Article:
ORIGINAL RESEARCH article
Sec. Molecular and Cellular Pathology
Differential Roles of Actin Crosslinking Proteins Filamin and α-Actinin in Shear Flow-Induced Migration of Dictyostelium discoideum
- Department of Biological Sciences, State University of New York Oswego, Oswego, NY, United States
Shear flow-induced migration is an important physiological phenomenon experienced by multiple cell types, including leukocytes and cancer cells. However, molecular mechanisms by which cells sense and directionally migrate in response to mechanical perturbation are not well understood. Dictyostelium discoideum social amoeba, a well-established model for studying amoeboid-type migration, also exhibits directional motility when exposed to shear flow, and this behavior is preceded by rapid and transient activation of the same signal transduction network that is activated by chemoattractants. The initial response, which can also be observed following brief 2 s stimulation with shear flow, requires an intact actin cytoskeleton; however, what aspect of the cytoskeletal network is responsible for sensing and/or transmitting the signal is unclear. We investigated the role of actin crosslinkers filamin and α-actinin by analyzing initial shear flow-stimulated responses in cells with or without these proteins. Both filamin and α-actinin showed rapid and transient relocalization from the cytosol to the cortex following shear flow stimulation. Using spatiotemporal analysis of Ras GTPase activation as a readout of signal transduction network activity, we demonstrated that lack of α-actinin did not reduce, and, in fact, slightly improved the response to acute mechanical stimulation compared to cells expressing α-actinin. In contrast, shear flow-induced Ras activation was significantly more robust in filamin-null cells rescued with filamin compared to cells expressing empty vector. Reduced responsiveness appeared to be specific to mechanical stimuli and was not due to a change in the basal activity since response to global stimulation with a chemoattractant and random migration was comparable between cells with or without filamin. Finally, while filamin-null cells rescued with filamin efficiently migrated upstream when presented with continuous flow, cells lacking filamin were defective in directional migration. Overall, our study suggests that filamin, but not α-actinin, is involved in sensing and/or transmitting mechanical stimuli that drive directed migration; however, other components of the actin cytoskeleton likely also contribute to the initial response since filamin-null cells were still able to activate the signal transduction network. These findings could have implications for our fundamental understanding of shear flow-induced migration of leukocytes, cancer cells and other amoeboid-type cells.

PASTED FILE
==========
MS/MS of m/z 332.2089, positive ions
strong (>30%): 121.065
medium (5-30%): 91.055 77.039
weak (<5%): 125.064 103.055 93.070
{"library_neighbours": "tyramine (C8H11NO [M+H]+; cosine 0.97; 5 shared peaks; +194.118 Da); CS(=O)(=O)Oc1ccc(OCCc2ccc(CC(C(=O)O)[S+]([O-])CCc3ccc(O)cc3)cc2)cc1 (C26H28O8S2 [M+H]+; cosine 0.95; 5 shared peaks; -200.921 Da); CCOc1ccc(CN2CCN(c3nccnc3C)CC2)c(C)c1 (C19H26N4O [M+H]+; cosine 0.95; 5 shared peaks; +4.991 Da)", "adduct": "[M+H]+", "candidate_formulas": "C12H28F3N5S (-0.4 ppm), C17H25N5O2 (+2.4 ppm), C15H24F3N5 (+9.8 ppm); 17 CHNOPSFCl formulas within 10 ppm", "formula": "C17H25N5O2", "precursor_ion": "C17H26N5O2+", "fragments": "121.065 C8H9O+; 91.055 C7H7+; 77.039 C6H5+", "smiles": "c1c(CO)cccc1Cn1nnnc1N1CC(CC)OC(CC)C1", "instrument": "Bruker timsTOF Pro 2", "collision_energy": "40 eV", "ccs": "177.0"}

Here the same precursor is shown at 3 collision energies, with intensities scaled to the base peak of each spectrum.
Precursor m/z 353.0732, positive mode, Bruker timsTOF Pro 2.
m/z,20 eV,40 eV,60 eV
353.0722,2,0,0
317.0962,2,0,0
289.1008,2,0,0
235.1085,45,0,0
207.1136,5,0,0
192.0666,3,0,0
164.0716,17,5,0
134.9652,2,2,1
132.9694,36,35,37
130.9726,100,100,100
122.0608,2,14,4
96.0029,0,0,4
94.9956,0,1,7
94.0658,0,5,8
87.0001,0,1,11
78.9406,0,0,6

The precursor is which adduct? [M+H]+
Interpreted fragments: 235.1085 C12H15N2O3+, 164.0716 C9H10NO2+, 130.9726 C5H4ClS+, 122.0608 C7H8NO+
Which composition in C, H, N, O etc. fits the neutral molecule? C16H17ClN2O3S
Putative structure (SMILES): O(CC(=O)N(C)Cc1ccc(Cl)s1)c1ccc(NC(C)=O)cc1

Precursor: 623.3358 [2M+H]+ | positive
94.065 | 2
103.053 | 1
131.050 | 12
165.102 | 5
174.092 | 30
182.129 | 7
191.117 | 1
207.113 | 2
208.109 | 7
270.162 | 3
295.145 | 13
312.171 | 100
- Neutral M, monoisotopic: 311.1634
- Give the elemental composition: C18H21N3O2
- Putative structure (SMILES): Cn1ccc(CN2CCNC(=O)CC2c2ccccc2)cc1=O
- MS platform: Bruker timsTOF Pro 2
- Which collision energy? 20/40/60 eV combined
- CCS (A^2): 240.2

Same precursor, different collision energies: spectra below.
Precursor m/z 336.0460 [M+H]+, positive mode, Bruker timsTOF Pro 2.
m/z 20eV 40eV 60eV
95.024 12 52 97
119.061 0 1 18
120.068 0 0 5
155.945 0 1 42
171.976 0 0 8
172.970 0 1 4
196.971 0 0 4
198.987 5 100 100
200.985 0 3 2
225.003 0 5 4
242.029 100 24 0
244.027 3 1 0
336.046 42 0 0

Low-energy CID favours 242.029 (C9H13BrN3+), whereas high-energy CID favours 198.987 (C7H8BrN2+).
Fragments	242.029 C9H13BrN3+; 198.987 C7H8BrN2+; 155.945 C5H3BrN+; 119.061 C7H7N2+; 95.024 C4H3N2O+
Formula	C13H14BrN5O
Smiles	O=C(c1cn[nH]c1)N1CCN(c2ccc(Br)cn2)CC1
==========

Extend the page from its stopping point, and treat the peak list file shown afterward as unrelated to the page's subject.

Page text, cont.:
Directed migration of cells to cues from their environment plays an important role in diverse physiological and pathophysiological processes, including embryo development, inflammation and cancer metastasis (Barriga and Theveneau, 2020; SenGupta et al., 2021). The best understood mode of directed cell migration is chemotaxis, where cells detect a chemical gradient in the environment and migrate relative to that gradient. However, other environmental conditions, such as substrate stiffness (durotaxis), electric fields (galvanotaxis), and physical forces, such as shear flow, can also guide migration, although the molecular mechanisms of these types of directed migration are not well understood (Shellard and Mayor, 2020).